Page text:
How plundered Gaulish silver ended up in Roman coins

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AS BIG as their empire was, the Romans never reached Greenland. Yet that remote island has become the place to go for those interested in ancient economic history. Greenland’s ice sheets preserve traces of atmospheric lead emitted in Europe and north Africa as part of the silver-making process. Since silver coins were ubiquitous in antiquity, fluctuations in lead levels serve as a proxy for the ups and downs of the ancient money supply.

Sometimes, though, such evidence throws up contradictions. In the final decades of the Roman Republic, war disrupted access to some of Rome’s biggest silver mines. Yet evidence from elsewhere suggests the minting of coins did not slow. In a paper published in Archaeological and Anthropological Sciences Jonathan Wood, an archaeologist at the University of Liverpool and his colleagues, offer an explanation. They suggest the Romans turned to recycling, of both their own silver, and—at the point of a pilum—other people’s.

Dr Wood’s research focuses on the silver denarius, which was the backbone of Roman coinage for nearly 450 years. He knew from historical records that, during the second and first centuries BC, Rome’s access to silver mines in Iberia and southern France was interrupted by conflict. Ice cores from Greenland likewise show a dip in lead concentrations from about 150BC onwards. But the paper argues there is little evidence that the number of coins in circulation contracted, despite the sudden scarcity of their chief raw material.

One explanation might be debasement of the currency: making the existing silver go further by mixing it with another, cheaper metal such as copper. There is some evidence of that, but not enough to make it the sole explanation. Records from more than 1,000 coins held in various museums around the world suggest the silver content of a denarius rarely fell below 95% between 160BC and 20AD. And the times at which it did fall—such as in the Social War, between 91BC and 87BC, during which Rome fought several of its notional allies—do not closely line up with the interruptions to the silver supply.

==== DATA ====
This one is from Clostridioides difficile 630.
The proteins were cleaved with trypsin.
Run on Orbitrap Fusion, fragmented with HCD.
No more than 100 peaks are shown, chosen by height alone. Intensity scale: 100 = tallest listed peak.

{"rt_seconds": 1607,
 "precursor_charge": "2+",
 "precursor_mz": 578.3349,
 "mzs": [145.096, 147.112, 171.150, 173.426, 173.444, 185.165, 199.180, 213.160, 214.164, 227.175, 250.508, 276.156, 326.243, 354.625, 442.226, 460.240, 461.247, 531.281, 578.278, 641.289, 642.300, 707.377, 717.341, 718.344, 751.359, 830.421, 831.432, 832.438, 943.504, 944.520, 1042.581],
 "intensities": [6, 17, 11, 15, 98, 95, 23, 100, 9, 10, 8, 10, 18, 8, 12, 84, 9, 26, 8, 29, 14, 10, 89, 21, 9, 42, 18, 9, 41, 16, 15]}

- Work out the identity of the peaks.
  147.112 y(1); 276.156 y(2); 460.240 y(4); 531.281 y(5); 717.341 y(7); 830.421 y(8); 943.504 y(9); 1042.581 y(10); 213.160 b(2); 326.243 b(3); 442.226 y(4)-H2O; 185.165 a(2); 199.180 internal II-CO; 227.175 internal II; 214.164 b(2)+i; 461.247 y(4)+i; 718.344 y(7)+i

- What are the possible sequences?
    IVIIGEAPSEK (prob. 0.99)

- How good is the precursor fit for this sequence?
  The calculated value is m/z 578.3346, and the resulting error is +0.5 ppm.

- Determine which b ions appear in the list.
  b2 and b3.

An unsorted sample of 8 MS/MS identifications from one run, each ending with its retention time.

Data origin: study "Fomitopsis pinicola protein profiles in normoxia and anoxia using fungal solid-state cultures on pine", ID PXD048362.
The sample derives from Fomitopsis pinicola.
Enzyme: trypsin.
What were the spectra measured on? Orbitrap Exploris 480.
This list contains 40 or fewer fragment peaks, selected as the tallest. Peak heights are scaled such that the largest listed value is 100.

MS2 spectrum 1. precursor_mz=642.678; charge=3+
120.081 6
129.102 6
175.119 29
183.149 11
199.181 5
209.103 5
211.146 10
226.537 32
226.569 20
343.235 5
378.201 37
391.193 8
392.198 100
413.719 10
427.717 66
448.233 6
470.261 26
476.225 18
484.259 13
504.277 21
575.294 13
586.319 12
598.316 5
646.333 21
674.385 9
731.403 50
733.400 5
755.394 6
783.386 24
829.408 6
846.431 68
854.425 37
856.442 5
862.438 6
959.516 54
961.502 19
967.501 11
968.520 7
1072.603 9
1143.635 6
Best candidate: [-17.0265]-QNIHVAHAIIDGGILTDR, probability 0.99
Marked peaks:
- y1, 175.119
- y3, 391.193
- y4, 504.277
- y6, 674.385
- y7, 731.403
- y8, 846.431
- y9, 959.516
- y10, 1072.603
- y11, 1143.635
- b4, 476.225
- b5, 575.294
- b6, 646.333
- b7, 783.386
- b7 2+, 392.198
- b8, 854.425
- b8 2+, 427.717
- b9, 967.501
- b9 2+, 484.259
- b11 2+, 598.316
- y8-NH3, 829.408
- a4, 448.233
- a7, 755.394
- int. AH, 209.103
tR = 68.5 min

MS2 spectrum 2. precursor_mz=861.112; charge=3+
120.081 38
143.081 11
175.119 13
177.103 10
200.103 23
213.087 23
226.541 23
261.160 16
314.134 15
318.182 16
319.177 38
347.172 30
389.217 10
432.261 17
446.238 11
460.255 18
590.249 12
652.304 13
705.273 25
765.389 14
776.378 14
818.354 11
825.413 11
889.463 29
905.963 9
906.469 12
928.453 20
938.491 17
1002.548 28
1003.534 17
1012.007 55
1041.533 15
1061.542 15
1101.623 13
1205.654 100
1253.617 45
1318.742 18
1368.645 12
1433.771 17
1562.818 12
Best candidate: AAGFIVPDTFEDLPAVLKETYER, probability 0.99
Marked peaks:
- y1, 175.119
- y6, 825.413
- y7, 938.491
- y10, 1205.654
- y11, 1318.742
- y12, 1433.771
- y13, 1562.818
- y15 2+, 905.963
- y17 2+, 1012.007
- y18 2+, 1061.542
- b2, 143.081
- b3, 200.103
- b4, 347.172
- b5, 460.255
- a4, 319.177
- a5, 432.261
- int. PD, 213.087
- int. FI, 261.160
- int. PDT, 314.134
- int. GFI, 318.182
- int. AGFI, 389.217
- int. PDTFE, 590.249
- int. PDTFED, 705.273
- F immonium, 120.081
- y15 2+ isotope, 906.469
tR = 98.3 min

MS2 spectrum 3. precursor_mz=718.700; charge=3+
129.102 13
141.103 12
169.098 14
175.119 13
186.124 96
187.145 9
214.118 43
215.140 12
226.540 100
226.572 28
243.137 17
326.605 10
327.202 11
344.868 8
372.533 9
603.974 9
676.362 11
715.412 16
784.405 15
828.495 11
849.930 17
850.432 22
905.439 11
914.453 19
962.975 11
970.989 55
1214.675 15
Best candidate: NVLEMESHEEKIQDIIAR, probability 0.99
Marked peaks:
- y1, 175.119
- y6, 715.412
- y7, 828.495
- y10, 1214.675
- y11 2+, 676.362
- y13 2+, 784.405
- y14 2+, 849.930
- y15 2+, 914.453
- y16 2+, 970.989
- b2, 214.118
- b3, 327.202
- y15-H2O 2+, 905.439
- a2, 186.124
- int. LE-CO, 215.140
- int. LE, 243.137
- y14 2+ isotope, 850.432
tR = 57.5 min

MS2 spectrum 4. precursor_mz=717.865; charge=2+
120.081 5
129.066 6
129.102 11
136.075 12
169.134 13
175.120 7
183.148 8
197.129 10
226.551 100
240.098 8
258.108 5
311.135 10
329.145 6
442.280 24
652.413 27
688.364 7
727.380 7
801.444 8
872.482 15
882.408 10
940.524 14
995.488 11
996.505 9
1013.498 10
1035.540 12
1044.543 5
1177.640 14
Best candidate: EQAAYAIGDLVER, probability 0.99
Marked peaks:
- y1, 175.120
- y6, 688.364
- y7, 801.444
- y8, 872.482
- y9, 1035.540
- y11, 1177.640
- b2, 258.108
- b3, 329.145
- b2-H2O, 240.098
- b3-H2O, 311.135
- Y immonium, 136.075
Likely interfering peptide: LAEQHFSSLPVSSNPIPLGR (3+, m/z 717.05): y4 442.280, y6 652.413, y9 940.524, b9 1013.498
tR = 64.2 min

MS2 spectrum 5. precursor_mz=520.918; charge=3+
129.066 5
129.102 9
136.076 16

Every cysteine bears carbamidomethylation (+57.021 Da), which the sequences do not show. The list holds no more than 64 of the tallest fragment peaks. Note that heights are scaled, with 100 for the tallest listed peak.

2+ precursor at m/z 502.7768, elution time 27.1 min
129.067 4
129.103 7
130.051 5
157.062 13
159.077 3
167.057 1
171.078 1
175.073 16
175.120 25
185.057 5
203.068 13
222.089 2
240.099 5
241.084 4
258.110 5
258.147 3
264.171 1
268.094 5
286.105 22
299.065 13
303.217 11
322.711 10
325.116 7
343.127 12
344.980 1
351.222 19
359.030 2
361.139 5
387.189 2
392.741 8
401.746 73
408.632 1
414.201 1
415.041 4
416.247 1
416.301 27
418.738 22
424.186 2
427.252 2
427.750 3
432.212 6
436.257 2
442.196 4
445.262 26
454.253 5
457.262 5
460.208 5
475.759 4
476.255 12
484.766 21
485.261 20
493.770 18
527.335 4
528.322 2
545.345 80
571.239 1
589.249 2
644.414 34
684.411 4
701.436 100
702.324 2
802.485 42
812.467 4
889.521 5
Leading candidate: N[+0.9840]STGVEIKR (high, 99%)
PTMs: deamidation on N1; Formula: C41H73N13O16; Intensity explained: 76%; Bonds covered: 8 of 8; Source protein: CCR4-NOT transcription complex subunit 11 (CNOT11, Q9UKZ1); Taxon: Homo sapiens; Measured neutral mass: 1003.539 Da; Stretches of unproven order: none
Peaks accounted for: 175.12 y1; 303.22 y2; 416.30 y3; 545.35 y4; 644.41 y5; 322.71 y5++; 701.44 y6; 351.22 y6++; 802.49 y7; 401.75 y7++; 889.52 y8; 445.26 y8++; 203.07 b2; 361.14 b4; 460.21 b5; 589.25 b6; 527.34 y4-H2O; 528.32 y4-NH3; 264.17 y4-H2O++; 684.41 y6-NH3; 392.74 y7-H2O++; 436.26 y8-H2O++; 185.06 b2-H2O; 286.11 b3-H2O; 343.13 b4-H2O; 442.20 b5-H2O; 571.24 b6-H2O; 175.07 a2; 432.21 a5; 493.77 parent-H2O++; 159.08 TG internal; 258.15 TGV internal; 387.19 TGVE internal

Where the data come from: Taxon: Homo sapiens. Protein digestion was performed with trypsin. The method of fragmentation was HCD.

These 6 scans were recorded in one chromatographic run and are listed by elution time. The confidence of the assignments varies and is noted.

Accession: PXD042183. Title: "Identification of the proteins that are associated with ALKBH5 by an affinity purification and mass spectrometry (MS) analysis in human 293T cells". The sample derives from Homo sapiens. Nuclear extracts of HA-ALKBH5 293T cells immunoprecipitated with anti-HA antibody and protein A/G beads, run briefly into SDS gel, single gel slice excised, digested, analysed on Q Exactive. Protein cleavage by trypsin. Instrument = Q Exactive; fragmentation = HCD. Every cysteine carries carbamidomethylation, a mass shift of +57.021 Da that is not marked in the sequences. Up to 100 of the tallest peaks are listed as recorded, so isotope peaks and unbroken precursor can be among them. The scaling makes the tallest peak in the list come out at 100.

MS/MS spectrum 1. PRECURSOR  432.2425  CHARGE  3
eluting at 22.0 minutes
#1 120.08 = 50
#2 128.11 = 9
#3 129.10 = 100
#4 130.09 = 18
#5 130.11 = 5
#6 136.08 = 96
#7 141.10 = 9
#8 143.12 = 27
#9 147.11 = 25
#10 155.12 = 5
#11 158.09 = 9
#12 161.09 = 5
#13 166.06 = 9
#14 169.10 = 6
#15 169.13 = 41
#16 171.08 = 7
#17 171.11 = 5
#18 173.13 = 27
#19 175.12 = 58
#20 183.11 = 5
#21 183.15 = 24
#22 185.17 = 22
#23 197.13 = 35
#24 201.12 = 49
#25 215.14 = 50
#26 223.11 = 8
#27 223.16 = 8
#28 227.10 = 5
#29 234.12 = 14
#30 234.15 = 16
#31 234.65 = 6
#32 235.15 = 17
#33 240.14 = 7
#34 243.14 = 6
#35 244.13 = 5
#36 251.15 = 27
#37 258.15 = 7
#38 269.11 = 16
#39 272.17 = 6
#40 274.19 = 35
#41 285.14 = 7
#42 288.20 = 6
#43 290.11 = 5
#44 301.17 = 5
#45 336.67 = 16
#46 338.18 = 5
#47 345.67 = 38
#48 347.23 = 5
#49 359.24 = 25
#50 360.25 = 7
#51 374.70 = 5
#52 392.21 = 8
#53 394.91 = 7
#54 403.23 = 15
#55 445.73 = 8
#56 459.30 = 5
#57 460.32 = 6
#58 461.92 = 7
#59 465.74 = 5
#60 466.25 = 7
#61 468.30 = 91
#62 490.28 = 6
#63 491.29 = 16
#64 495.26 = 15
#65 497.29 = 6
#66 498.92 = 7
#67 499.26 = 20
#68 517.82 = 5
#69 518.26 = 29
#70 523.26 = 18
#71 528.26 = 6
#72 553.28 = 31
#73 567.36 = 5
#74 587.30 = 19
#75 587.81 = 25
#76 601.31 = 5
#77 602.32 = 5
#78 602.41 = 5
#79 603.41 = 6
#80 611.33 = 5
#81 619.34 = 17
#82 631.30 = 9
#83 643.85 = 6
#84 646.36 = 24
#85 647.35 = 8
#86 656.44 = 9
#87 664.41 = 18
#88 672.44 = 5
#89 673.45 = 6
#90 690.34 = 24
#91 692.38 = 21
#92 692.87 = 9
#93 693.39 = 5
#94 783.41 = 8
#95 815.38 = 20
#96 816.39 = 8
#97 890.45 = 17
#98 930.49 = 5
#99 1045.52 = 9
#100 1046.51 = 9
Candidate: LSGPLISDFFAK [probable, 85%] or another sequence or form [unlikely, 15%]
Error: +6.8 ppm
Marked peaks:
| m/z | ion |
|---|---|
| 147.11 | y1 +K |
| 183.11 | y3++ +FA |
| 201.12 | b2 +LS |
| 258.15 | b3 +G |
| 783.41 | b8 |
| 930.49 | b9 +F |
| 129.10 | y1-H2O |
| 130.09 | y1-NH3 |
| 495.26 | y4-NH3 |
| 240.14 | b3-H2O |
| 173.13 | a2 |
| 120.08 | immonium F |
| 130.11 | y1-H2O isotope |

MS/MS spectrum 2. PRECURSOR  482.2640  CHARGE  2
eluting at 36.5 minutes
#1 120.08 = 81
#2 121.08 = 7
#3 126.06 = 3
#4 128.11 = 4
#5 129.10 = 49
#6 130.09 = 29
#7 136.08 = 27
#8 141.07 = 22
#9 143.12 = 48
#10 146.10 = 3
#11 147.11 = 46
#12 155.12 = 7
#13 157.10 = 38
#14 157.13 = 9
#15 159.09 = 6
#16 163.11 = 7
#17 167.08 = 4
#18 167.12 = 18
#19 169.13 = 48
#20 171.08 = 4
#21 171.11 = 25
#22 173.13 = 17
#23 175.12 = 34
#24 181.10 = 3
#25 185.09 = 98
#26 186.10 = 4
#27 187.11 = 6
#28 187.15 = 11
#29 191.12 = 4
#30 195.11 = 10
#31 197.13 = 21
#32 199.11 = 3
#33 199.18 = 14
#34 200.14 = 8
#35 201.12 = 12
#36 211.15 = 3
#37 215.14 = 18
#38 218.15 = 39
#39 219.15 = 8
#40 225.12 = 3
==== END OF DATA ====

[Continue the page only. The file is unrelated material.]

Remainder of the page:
To work out what was going on, Dr Wood analysed how much of a different element was present in the coinage: gold. All silver produced in antiquity contains small quantities of gold. The precise amount varies depending on where exactly the silver was dug up. Most of the coins analysed by Dr Wood and his team contained the relatively high levels of gold characteristic of silver mined in Iberia. Yet around 120BC clusters of coins began appearing with very low levels of gold in them.

That might suggest the discovery of a big new mine somewhere else. But the ice-core data show no concomitant rise in lead emissions. A more plausible explanation, thinks Dr Wood, is that the Romans were instead pursuing a policy of recycling. One option would have been to recycle their own silver, by recalling old coins and melting them down into new ones. But Dr Wood thinks that is unlikely to be the whole story. After all, the new coins, being made of the same silver, would have had similar silver-to-gold ratios to the old ones.

If you are not recycling your own silver, then another option is to recycle someone else’s—with or without their permission. Rome’s far-flung armies would have had ample opportunity to acquire silver from elsewhere. And the paper points to one intriguing potential example after the Roman invasion of Gaul, when the gold-to-silver ratio of coins dropped significantly just after Julius Caesar and his armies returned to Rome laden with booty in 49BC.

Much of that loot was used to help fund Caesar’s subsequent civil war, the aftershocks of which eventually brought down the republic. Two decades later, in 27BC, Gaius Octavius, Caesar’s adopted son and better known as Caesar Augustus, became Rome’s first emperor. The signs, it seems, are written in the coins—and the ice.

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